RAMADA WORLDWIDE, INC. v. APS CORPORATION et al, No. 2:2013cv07784 - Document 12 (D.N.J. 2016)

Court Description: OPINION. Signed by Judge William H. Walls on 5/17/16. (DD, )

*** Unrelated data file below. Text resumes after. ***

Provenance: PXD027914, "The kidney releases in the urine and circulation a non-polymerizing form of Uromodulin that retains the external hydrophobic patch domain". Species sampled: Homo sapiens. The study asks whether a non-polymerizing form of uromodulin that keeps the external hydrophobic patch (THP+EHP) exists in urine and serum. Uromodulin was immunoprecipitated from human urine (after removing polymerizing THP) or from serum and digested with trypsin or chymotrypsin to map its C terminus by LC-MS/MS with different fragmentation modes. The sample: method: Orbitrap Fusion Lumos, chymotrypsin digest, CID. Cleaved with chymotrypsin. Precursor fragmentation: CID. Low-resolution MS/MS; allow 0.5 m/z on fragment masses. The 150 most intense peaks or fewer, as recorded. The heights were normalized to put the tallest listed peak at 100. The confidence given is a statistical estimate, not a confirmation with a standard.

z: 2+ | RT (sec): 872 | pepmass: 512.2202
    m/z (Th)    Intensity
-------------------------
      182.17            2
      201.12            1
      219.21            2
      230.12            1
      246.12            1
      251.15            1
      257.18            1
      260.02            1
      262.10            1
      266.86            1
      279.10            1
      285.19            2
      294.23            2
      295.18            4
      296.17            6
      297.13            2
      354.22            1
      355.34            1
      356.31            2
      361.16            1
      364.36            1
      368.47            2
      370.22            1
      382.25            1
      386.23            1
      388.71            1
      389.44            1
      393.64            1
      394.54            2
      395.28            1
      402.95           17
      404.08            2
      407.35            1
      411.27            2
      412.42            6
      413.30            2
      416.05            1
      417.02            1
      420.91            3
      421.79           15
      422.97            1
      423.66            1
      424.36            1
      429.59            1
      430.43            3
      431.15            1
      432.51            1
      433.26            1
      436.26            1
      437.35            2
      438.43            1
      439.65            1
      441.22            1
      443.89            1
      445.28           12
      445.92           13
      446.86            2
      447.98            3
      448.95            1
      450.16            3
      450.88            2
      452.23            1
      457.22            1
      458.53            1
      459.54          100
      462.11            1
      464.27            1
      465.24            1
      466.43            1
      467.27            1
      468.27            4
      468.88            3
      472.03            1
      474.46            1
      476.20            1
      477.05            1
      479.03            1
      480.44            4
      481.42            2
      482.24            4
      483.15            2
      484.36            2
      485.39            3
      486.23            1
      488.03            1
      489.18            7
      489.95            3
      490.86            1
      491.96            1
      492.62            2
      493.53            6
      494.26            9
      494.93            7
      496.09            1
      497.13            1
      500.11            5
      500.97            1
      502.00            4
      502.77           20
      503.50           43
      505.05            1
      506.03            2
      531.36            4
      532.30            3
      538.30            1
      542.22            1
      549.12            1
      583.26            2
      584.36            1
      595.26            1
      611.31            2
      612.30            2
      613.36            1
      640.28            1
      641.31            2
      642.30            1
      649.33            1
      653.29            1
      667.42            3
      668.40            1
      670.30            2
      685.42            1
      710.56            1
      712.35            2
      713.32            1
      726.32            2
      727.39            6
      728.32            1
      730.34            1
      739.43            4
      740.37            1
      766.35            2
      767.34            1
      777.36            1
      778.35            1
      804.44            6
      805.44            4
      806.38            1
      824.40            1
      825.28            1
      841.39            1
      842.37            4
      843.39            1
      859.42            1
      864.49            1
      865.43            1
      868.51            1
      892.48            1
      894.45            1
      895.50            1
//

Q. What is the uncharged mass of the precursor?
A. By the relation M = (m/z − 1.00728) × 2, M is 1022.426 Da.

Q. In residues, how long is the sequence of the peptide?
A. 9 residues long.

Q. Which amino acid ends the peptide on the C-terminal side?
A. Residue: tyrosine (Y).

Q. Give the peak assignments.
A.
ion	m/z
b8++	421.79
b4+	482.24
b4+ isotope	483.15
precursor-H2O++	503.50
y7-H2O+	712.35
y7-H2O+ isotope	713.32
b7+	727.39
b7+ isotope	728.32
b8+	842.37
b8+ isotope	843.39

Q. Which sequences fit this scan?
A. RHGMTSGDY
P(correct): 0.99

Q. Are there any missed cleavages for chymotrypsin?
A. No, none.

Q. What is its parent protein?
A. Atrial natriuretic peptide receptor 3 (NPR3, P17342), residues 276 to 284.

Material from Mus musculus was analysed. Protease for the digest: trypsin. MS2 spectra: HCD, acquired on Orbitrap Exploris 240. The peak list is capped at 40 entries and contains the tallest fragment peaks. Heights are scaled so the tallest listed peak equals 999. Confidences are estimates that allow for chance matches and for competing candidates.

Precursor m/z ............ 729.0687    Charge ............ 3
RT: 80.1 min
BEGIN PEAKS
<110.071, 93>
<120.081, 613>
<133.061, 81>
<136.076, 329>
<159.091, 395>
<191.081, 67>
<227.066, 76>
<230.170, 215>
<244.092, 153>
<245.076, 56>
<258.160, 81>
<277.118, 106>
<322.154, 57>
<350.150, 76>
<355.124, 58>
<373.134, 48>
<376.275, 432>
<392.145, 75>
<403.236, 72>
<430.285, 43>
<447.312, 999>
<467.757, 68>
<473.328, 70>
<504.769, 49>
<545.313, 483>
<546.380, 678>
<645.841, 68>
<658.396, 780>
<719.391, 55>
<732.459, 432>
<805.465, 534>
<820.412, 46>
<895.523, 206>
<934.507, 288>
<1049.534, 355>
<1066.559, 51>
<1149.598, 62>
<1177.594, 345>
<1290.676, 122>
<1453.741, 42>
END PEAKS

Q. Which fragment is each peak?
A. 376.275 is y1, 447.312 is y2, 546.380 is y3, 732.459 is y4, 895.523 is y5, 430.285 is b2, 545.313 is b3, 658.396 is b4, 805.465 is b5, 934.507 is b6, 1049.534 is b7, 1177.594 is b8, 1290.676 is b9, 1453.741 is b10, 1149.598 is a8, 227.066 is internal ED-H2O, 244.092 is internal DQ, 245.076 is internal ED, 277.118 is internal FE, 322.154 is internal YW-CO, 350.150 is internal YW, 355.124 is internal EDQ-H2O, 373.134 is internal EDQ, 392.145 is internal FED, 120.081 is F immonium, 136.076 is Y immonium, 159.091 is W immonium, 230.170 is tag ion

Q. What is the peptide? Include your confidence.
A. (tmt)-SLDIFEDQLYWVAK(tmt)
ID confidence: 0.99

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NOT FOR PUBLICATION CLOSE UNITED STATES DISTRICT COURT DISTRICT OF NEW JERSEY RAMADA WORLDWIDE INC., formerly known as RAMADA LICENSE SYSTEMS, INC., a Delaware corporation, Plaintiff, Civ. No. 13-07784 (WHW)(CLW) V. APS CORPORATION, a Virginia Corporation; PANKAJ P. PATEL, an individual; KANTILAL C. PATEL, an individual, and GUNATITPRA PATEL, an individual, Defendants. Walls, Senior District Judge Plaintiff Ramada Worldwide Inc., formerly known as Ramada License Systems, Inc. (“RWI”) moves under Fed. R. Civ. P. 55 for default judgment against Defendants APS Corporation (“APS”), Kantilal C. Pate!, and Gunatitpra Patel. RWI filed this action on December 23, 2013 alleging that Defendants APS, Pankaj P. Patel, Kantalil C. Patel, and Gunatitpra Patel breached a license agreement with RWI to operate a lodging facility. RWI dismissed its claim against Pankaj P. Patel, but the remaining Defendants have failed to plead or otherwise defend the lawsuit. Decided without oral argument under Fed. R. Civ. P. 78, Plaintiffs motion is granted. PROCEDURAL AND FACTUAL BACKGROUND Plaintiff RWI is a corporation organized and existing under the laws of South Dakota, with its principal place of business in Parsippany, New Jersey. Compl. 1 ¶ 1, ECF No. 1. Dockets.Justia.com OPINION NOT FOR PUBLICATION CLOSE Defendant APS Corporation is a corporation organized and existing under the laws of Virginia, with its principal place of business at 2500 Riverside Drive, Danville, Virginia. Id. ¶2. Defendant Pankaj P. Patel is a principal of APS and a citizen of the state of Virginia, with an address at 2500 Riverside Drive, Danville, Virginia. Id. ¶ 3. Defendants Kantilal C. Patel and Gunatitpra Patel are also principals of APS and citizens of the state of Virginia, both with an address at 1905 Coliseum Drive, Hampton, Virginia. Id. ¶ 3-4. On or about June 30, 2004, RWI entered into a license agreement with APS for the operation of a 1 34-room Ramada® guest lodging facility located at 1905 Coliseum Drive, Hampton, Virginia, Site No. 15084-8019-1 (the “facility”). See Aff. of Suzanne Fenimore in Supp. of Mot. for Final J. by Default as to APS Corporation, Kantilal C. Patel, and Gunatitpra Patel (“Fenimore Aff.”) ECF No. 11-3 ¶ 3. APS assumed multiple obligations under the license agreement. Under section 5 of the license agreement, AP$ was obligated to operate a Ramada® guest lodging facility for a fifieen-year term. See Id. Ex. A. Under section 7, section 18.1, and Schedule C of the license agreement, APS was required to make certain periodic payments to RWI for royalties, system assessment fees, taxes, interest, reservation system user fees, and other fees (collectively, the “Recurring Fees”). See Id. Ex. A § 7, § 18.1, Schedule C; Id. Ex. B (Aug. 18, 2005 amendment modifying section 18.1). APS also agreed, under section 7.3 of the license agreement, that interest was payable “on any past due amount payable to [RWI] under this [License] Agreement at the rate of 1.5% per month or the maximum rate permitted by applicable law, whichever is less, accruing from the due date until the amount is paid.” Id. Ex. A § 7.3. Under section 3.8 of the license agreement, APS was required to disclose to RWI, among other things, the amount of gross room revenue earned by APS at the facility in the preceding month for purposes of establishing the amount of royalties and other Recurring Fees due to RWI. 2 NOT FOR PUBLICATION Id. Ex. A CLOSE § 3.8. Also under that section, APS agreed to maintain at the facility accurate financial information relating to the gross room revenue of the facility, including books, records, and accounts. Id. APS agreed to allow RWI to examine, audit, and make copies of the entries in these books, records and accounts. Id. Section 11.2 of the license agreement provided that RWI could terminate the license agreement, with notice to APS, upon APS’s (a) failure to pay any amount due RWI under the license agreement, (b) failure to remedy any other default of its obligations or warranties under the license agreement within 30 days afler receipt of written notice from RWI specifying one or more defaults under the license agreement, and/or (c) receipt of two or more notices of default under the license agreement, whether or not the defaults were cured. Id. Ex. A § 11.2. Under section 12.1 of the license agreement, APS agreed that, in the event of a termination under Section 11.2, APS it would pay liquidated damages to RWI in accordance with a formula specified in the agreement. Id. Ex. A § 12.1. Specifically, Section 18.2 of the agreement set liquidated damages at $1,000.00 for each room at the facility APS was authorized to operate at the time of the termination. Id. Ex. A § 18.2. APS also agreed, under section 17.4 of the license agreement, that the non-prevailing party would “pay all costs and expenses, including reasonable attorneys’ fees, incurred by the prevailing party to enforce this [License] Agreement or collect amounts owed under this [License] Agreement.” Id. Ex. A § 17.4. Effective as of the date of the license agreement, Pankaj P. Patel, Kantilal C. Patel, and Gunatitpra Patel provided RWI with a guaranty of APS s obligations under the license ‘ agreement. See Id. Ex. C, Guaranty. Under the terms of the guaranty, the individual Defendants agreed, among other things, that upon a default under the license agreement, they would “immediately make each payment and perform or cause [APS] to perform, each unpaid or 3 NOT FOR PUBLICATION CLOSE unperformed obligation of [AP$] under the [License] Agreement.” Id. Ex. C. Pankaj P. Patel, Kantilal C. Patel, and Gunatitpra Patel also agreed, under the terms of the guaranty, to pay the costs, including reasonable attorneys’ fees, incurred by RWI in enforcing its rights or remedies under the guaranty or the license agreement. Id. Ex. C. Beginning at least in 2011, AP$ repeatedly failed to meet its financial obligations under the license agreement. Fenimore Aff. ¶ 16. By letter dated December 29, 2011, RWI advised APS that (a) it was in breach of the license agreement because it owed RWI approximately $168,416.92 in outstanding Recurring fees, (b) it had 10 days with which to cure the monetary default, and (c) if the default was not cured, the license agreement might be subject to termination. See Id. Ex. D. RWI sent follow-up letters to APS containing the same information but with mounting Recurring Fees, informing APS that it was in breach of the license agreement and owed approximately $176,224.76 in outstanding Recurring Fees by letter dated February 13, 2012, see Id. Ex. E, and that it owed approximately $189,608.03 in outstanding Recurring fees by letter dated April 10, 2012, see id. Ex. F. By letter dated April 17, 2012, RWI terminated the license agreement effective April 17, 2012 and advised APS that it was required to pay RWI $134,000.00 in liquidated damages for premature termination and all outstanding Recurring Fees through the date of termination as required under the license agreement. See id. Ex. G. On February 14, 2014, RWI filed a complaint in this matter seeking all liquidated or actual damages and Recurring fees due under the license agreement, together with interest, attorneys’ fees, and costs of suit from APS and the individual Defendants. ECF No. 1; Certification of Bryan P. Couch in Supp. of Mot. for Final J. by Default as to Defendants APS, Kantilal C. Patel, and Gunatitpra Patel (“Couch Cert.”) ¶ 3. RWI withdrew its complaint against Pankaj P. Patel only 4 NOT FOR PUBLICATION CLOSE under Federal Rule of Civil Procedure 41(a)(1)(A)(i) on October 7, 2014, and the action was dismissed against Pankaj Patel without prejudice. ECF No. 10. On December 23, 2013, RWI forwarded the summons and complaint to Recon Management Group to effectuate personal service upon the remaining Defendants. Couch Cert. ¶ 4. Despite diligent efforts and inquiry, Recon claims it has been unable to locate the Defendants Id. ¶ 5; Ex. A (Affidavit of Diligent Efforts). On July 29, 2014, RWI served Defendants with the summons and complaint by certified mail, return receipt requested, and regular mail. Id. ¶ 6; Ex. B (summons and complaint letter). The time in which Defendants had to answer or otherwise respond to the complaint expired, and they have not answered or otherwise moved. Couch Cert. ¶ 7. The Clerk ofthe Court entered default against Defendants APS, Kantilal C. Patel, and Gunatitpra Patel on September 26, 2014 for their failure to plead or otherwise defend this action. Id. ¶ 8. By letter dated October 10, 2014, RWI served a copy of the default upon Defendants. Id. Ex. C. By nature of its status as a Virginia corporation, Defendant APS is not an infant or otherwise incompetent nor presently engaged in the military service of the United States or its allied nations. Couch Cert ¶ 11. On February 25, 2016, the Defense Manpower Data Center verified that Defendants Kantilal C. Patel and Gunatitpra Patel are not in the military service of the United States or its allied nations. Id. ¶J 12-13; Couch Cert. Ex. D (Kantilal C. Patel report); Ex. E (Gunatitpra Patel report). RWI moved for default judgment against Defendants APS, Kantilal C. Patel, and Gunatitpra Patel on February 26, 2016. ECF No. 11. RWI seeks Recurring Fees in the amount of $305,138.86 inclusive of interest (calculated at the rate of 1.5% per month under section 7.3 of the license agreement) against Defendants. See Fenimore Aff. Ex. H. RWI also seeks liquidated damages in the amount of$134,000, calculated at a rate of $1,000 for each of the 134 guest rooms 5 NOT FOR PUBLICATION CLOSE APS was authorized to operate at the facility at the time of termination, as provided in Section 18.2 of the license agreement. Id. ¶J 26-27; Id. Ex. A § 18.2. RWI also seeks interest on the liquidated damages in the amount of $92,776.32 (calculated at the rate of 1.5% per month between May 17, 2012, 30 days from the date of the termination of license agreement, and March 21, 2016, the return date of RWI’s motion for default judgment). Fenimore Aff. ¶ 28. In total, RWI seeks the $531,915.18, inclusive of Recurring Fees, liquidated damages, attorneys’ fees, and costs, allegedly due it as of March 21, 2016. Fenimore Aff. ¶ 29; Id. Ex. I (itemizing amounts allegedly owed). STANDARD FOR DEFAULT JUDGMENT When evaluating a motion for default judgment under Fed. R. Civ. P. 55, courts in the Third Circuit consider three factors: (1) whether there is prejudice to the plaintiff if default is denied, (2) whether the defendant appears to have a litigable defense, and (3) whether defendant’s delay is due to culpable conduct. Chamberlain v. Giampapa, 210 F.3d 154, 164 (3d Cir. 2000). A court must treat “the factual allegations in a complaint, other than those as to damages. . . as conceded by the defendant.” DIRECTV, Inc. v. Pepe, 431 F.3d 162, 165 (3d Cir. 2005). A court must also make “an independent inquiry into whether the unchallenged facts constitute a legitimate cause of action” and “must make an independent determination” regarding questions of law. See Days Inn Worldwide, Inc. v. Mayu & Roshan, L.L. C., No. 06-1581, 2007 WL 1674485, at *4 (D.N.J. June 8, 2007) (citations omitted). Similarly, a court does not accept as true allegations pertaining to the amount of damages, and may employ various methods to ascertain the amount of damages due. While the court may conduct a hearing to determine the damages amount, Fed. R. Civ. P. 55(b)(2), a damages determination may be made without a hearing “as long as [the court] ensure{s] that there [is] a basis for the damages specified in the 6 NOT FOR PUBLICATION CLOSE default judgment.” Transatlantic Marine Claims Agency, Inc. v. Ace Shipping Corp., 109 F.3d 105, 111 (2dCir. 1997). DISCUSSION I. Default Judgment is Appropriate This action is based on the Defendants’ breach of contract. The elements of such a claim are “(1) a contract between the parties; (2) a breach of that contract; (3) damages flowing therefrom; and (4) that the party stating the claim performed its own contractual obligations.” frederico v. Home Depot, 507 F.3d 188, 203 (3d Cir. 2007). Here, the parties entered into the license agreement and guaranty for the operation of a lodging facility. Defendants breached those contracts by failing to meet their financial obligations to RWI under the license agreement. Damages flowed therefrom because RWI performed services without being compensated for them. RWI performed its own contractual obligations under the license agreement because it performed the services promised. See Fenimore Aff Ex. H (itemizing the services RWI performed, for which it charged APS the recurring fees). RWI has pled the elements of this claim and put forth unchallenged facts which constitute a legitimate cause of action. Under the Chamberlain factors, default judgment is appropriate. RWI will suffer prejudice if default is denied because it has already waited nearly four years since the breach of the license agreement to be paid the recurring fees, attorney’s fees and court costs to which it is entitled. Defendants APS, Kantilal C. Patel, and Gunatitpra Patel have not presented any facts or arguments to suggest they have a litigable defense for their breaches of contract. It is not clear if their failure to litigate is the result of willful or bad faith conduct, though they have failed to retain counsel in the nearly twenty-seven-month period since the filing of the complaint. Having considered these three factors, the Court finds that default judgment is appropriate. 7 NOT FOR PUBLICATION II. CLOSE The Amount of Damages Is Satisfactorily Established RWI seeks damages that include the Recurring fees ($305,138.86 including interest calculated at 1.5% per month under section 7.3 of the license agreement) and liquidated damages ($226,776.32 including interest calculated at 1.5% per month). The Court has reviewed RWI’s submissions and finds that these amounts accurately represent the amount Defendants owe RWI under the license agreement and guaranty, inclusive of attorneys’ fees and costs. See Fenimore Aff. ¶J 21-29; id. Ex. A § 18.2 (providing calculation for liquidated damages); Id. Ex. H (Itemized Statement of Recurring fees); Id. Ex. I (Itemized Statement of Amount Due). Judgment will be entered against Defendants APS, Kantilal C. Patel, and Gunatitpra Patel in the amount of $531,915.18. CONCLUSION Plaintiffs motion for default judgment is granted. Judgment is entered against APS, Kantilal C. Patel, and Gunatitpra Patel in the amount of $531,915.18. An appropriate order follows. DATE: /t 2 William H. Walls Senior United States District Court Judge 8